Trying to figure out if your breastfed baby is sensitive or allergic to the dairy or soy you’re eating? Cow’s milk protein intolerance (CMPI) is an abnormal response by the body’s immune system to protein found in cow’s milk, which damages the stomach and intestines. Cow’s milk protein intolerance is not lactose intolerance. If you were told it takes 2-3 weeks to clear the dairy from YOUR milk and you should switch to formula in that time, you were given extremely inaccurate (and potentially harmful) advice.
From freetofeed.com: While more research is still needed, a small study showed lactating mothers who ingested milk prior to being dairy free, found cow’s milk protein peaked at 2 hours post-ingestion and were undetectable at 6 HOURS. While the study was small it was using mass spectrometer ion intensity testing which is incredibly accurate.
Journal of Pediatric Gastroenterology and Nutrition reports “for an immediate reaction the maternal elimination diet needs to be maintained for only 3 to 6 days. If delayed reactions are suspected (eg, allergic proctocolitis), then the diet should be continued for up to 14 days. If there is no improvement, then it is likely that diagnoses other than CMPA are the cause of the symptoms and the child should be further evaluated.”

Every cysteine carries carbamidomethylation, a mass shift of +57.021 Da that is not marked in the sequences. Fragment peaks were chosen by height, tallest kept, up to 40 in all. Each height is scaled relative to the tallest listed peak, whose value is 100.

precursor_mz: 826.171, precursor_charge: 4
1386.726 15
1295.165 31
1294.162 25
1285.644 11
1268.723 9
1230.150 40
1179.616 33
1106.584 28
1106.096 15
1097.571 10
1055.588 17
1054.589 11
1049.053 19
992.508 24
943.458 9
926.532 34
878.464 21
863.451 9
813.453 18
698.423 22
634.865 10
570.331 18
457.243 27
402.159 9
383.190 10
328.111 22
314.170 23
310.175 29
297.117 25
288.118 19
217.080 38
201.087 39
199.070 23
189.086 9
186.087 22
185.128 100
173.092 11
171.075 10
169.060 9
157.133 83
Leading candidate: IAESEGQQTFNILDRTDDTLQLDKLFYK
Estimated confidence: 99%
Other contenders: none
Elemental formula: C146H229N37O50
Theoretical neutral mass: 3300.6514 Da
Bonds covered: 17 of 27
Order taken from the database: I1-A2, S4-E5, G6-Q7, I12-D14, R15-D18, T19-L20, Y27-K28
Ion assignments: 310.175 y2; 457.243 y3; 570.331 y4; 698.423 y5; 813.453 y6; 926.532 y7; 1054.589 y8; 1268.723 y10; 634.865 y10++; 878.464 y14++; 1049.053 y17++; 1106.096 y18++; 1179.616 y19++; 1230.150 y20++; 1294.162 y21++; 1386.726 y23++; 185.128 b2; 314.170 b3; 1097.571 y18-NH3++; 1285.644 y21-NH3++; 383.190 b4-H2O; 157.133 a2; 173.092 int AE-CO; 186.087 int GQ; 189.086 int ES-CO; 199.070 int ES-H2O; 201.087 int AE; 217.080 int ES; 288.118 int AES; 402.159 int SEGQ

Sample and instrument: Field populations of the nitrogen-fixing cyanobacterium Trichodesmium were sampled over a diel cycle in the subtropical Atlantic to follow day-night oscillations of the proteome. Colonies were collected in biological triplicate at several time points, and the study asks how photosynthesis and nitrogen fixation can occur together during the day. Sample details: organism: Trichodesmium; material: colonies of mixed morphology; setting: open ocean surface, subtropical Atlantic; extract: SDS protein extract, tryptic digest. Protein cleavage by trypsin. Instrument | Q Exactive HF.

So while the protein is cleared from your milk in less than a day, the REACTION and damage in your baby’s GI system can absolutely last longer than the protein is in your or baby’s system. It’s the residual inflammation from the protein exposure, not continual exposure from your milk after 12-24 hours that causes the reaction to last for days to weeks.
If you’re trying ro figure out if baby is sensitive to dairy or soy, eliminate these from your diet but it is SAFE to CONTINUE to breastfeed through the elimination. That protein has cleared from your milk within hours, not weeks.